Have you ever offered an apology that fell flat? That made someone madder? Well, it turns out there are specific components to an effective apology. These are the findings of a recently published article on an “apology” research project in the journal Negotiation and Conflict Management Research, Vol. 9, No. 2 (May 2016). The result – there are six substantive elements to an apology with some more important than others.
Professor Emeritus Roy Lewicki (lead author) and Associate Professor Robert Lount of Management and Human Resources at The Ohio State University and Assistant Professor of Management Beth Polin of Eastern Kentucky University conducted two separate experiments of how people reacted to apologies made up of different elements. The study of 755 people found the following six elements of an effective apology:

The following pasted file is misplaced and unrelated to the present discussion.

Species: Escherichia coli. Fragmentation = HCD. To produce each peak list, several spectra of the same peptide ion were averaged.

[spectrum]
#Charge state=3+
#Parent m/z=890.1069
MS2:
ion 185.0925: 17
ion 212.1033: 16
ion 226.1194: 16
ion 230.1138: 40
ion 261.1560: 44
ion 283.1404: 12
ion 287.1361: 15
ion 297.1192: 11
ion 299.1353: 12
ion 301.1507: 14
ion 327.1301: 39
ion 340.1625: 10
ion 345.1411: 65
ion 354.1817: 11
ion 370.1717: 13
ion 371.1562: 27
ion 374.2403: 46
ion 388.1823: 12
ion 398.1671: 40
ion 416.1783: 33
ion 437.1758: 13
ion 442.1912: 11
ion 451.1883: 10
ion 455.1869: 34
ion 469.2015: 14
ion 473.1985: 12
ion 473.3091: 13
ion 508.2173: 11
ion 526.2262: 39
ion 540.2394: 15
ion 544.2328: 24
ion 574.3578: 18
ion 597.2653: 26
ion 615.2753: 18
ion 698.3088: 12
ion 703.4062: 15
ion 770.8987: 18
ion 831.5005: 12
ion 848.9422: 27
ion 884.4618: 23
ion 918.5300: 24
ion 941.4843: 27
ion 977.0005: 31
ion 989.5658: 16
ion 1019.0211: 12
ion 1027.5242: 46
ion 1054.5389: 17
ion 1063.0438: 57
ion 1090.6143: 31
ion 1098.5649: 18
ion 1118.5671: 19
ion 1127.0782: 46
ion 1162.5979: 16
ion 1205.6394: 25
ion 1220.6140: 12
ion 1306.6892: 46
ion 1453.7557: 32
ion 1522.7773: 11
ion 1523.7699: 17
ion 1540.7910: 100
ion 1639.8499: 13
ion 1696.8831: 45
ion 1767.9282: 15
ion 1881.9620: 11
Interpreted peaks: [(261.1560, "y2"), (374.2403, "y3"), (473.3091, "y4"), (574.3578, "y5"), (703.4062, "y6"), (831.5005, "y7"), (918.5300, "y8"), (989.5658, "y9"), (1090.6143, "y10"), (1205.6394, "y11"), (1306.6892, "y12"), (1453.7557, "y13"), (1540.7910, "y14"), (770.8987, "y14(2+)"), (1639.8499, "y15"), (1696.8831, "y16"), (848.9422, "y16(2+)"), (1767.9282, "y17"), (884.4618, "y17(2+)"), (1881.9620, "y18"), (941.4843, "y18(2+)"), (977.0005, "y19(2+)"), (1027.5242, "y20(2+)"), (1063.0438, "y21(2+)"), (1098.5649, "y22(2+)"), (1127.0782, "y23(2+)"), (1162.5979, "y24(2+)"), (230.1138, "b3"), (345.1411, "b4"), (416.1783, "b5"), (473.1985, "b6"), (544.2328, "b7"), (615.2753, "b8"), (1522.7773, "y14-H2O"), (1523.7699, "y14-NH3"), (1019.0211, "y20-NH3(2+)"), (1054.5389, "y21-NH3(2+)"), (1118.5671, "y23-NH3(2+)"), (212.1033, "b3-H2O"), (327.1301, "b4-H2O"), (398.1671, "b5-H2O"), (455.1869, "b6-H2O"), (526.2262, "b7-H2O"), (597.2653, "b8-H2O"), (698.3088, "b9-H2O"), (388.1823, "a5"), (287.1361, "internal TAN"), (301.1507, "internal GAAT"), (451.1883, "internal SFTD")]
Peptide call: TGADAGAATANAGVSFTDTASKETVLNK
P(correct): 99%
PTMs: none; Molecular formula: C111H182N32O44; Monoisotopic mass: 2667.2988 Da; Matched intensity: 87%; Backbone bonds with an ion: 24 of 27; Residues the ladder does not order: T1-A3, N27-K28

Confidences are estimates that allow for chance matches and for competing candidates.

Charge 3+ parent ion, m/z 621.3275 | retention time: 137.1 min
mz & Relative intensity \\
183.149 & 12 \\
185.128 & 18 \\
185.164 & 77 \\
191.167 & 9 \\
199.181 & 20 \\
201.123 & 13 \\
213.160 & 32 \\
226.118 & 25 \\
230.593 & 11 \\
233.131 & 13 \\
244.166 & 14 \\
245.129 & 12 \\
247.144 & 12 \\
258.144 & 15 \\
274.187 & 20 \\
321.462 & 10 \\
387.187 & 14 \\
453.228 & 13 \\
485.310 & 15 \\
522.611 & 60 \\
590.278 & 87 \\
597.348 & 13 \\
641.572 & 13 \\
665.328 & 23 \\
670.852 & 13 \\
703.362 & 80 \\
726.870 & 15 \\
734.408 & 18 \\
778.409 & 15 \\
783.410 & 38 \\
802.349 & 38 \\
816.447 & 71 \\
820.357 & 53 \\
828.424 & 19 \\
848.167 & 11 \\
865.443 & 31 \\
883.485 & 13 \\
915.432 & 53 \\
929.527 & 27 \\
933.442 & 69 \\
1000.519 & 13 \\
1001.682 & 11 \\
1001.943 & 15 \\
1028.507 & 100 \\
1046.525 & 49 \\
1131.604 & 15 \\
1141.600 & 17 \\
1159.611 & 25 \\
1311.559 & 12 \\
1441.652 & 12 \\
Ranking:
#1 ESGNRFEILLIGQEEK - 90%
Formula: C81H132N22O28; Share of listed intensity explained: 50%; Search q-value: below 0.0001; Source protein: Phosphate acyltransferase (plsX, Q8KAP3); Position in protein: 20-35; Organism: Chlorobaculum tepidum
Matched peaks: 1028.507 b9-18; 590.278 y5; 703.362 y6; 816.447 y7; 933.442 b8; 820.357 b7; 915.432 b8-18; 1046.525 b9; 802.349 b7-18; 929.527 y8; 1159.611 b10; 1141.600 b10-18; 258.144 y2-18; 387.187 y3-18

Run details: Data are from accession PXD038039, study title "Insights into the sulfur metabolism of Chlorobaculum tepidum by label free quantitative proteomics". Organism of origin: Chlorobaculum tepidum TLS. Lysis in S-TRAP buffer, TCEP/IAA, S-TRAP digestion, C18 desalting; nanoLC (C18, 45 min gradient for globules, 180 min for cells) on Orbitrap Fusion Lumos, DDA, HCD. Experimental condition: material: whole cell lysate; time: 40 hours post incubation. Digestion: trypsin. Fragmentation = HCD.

1. Expression of regret
2. Explanation of what went wrong
3. Acknowledgement of responsibility
4. Declaration of repentance
5. Offer of repair
6. Request for forgiveness
According to Professor Lewicki – “Apologies really do work, but you should make sure you hit as many of the six key components as possible.” (The Ohio State University Newsroom) The research also identified acknowledgment of responsibility as most important with offer of repair the next most significant.
Thus, the next time you apologize, try to include all six elements, but if you can’t fit them all in, make sure to acknowledge your responsibility and make an offer of repair.
Good luck with your next apology!